Prevent Medical Errors
What Are Medical Errors?
Medical errors are mistakes in health care that could have been prevented. They can occur in hospitals, clinics, surgery centers, doctors' offices, nursing homes, pharmacies, and your home. Errors can involve medicines, surgery, diagnosis, home treatment, equipment, or lab reports. They are often caused by a lack of good communication. Medical errors may result in injury or death.
Some examples of medical errors are:
- Having surgery done on the wrong area of the body.
- Getting the wrong meal while in the hospital, such as a regular meal when you need a salt-free meal.
- Getting the wrong medicine or the wrong dose of medicine.
- Getting a diagnosis or lab test that is not correct.
- Not knowing what doctor instructions mean and doing the wrong thing.
- Having a piece of medical equipment fail or not work the right way.
What You Can Do to Prevent Medical Errors
The best thing you can do to prevent medical errors is to be involved in your health care. Learn and know about your health problem, medicine, and treatment as best you can and take part in making all decisions about your care. Talk to everyone who is involved in your health care. This includes your doctors, other health professionals, family, and friends.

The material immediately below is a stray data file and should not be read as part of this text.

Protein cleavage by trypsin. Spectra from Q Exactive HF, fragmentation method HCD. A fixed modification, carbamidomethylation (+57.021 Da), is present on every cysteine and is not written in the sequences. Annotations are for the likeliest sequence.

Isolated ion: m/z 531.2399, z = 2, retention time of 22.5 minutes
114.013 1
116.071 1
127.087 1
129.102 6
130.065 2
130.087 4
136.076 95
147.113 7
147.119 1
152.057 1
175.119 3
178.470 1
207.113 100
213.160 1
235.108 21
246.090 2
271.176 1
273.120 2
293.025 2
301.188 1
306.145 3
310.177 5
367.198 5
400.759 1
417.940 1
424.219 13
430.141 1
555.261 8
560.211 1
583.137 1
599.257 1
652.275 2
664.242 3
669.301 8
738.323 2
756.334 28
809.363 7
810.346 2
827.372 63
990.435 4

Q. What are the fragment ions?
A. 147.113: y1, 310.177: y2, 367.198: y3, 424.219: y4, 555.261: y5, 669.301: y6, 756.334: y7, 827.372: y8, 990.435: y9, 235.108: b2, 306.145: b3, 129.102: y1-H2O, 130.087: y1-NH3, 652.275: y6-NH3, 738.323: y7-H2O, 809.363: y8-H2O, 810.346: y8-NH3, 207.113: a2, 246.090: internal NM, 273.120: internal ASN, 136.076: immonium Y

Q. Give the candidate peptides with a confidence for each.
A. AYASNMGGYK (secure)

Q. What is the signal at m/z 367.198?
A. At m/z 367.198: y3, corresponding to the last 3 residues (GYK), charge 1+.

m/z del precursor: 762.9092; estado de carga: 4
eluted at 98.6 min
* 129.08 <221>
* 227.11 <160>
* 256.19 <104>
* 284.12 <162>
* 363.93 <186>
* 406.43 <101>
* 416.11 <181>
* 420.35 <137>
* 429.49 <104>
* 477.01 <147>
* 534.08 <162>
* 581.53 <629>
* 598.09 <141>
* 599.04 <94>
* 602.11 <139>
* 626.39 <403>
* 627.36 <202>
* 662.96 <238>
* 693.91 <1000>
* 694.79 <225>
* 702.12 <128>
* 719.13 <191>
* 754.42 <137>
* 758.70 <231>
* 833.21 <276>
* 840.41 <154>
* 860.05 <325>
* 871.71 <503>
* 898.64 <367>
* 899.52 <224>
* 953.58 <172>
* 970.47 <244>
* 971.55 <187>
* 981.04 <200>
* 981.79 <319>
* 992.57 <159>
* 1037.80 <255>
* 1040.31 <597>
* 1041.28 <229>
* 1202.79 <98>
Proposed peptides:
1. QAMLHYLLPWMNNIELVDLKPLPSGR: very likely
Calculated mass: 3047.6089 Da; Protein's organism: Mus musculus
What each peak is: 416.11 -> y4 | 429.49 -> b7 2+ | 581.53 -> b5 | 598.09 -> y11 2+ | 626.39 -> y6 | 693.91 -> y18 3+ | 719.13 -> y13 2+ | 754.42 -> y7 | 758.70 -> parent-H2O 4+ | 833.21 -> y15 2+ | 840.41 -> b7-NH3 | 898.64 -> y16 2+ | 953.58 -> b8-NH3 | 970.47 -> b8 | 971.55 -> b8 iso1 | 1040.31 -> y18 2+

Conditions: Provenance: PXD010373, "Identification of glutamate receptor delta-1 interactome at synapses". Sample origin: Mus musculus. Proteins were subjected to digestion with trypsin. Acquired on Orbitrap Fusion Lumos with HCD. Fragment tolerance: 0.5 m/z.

Before you agree to a medicine, treatment plan, surgery, or lifestyle change, such as changing what you eat, be sure you understand it. Always ask if you are not clear on what, how, or why.
The following steps can help you prevent medical errors:
- Speak up if you have questions or concerns. You have a right to question anyone who is involved with your care. This is easier if you have a doctor you feel comfortable with.
- Make sure that someone, such as your personal doctor, is in charge of your care. This is especially important if you have many health problems or are in a hospital.
- Make sure that all health professionals involved in your care have health information about you. Don't assume that everyone knows everything they need to know.
- Ask a family member or friend to be there for you. Take someone along with you to a doctor's visit or to the hospital. Make sure this person will speak up for you and get things done if you're not able to help yourself. Even if you don't need help now, you might need it later. Make sure this person knows your wishes for your care.
- Know that "more" is not always "better." Find out why a test or treatment is needed and how it can help you. You might be better off without it.
- If you have a test, don't assume that no news is good news. Ask when and how you will get the results of tests or procedures. If you don't get them when you expect to, don't assume that the results are fine. Call your doctor and ask for the results and what they mean for your health and treatment.
- Learn about your condition and treatment. Ask your doctors if your treatment is based on the latest evidence. You can find treatment recommendations based on the latest evidence at www.guideline.gov. Other good places to learn about your condition and treatment include your local library, respected Web sites, and support groups.
There are places you can check to see how your health care is rated. Here are a few of them:
- Hospital Compare, U.S. Department of Health & Human Services: www.hospitalcompare.hhs.gov
- The Joint Commission: www.qualitycheck.org
- Consumer Health Ratings: www.consumerhealthratings.com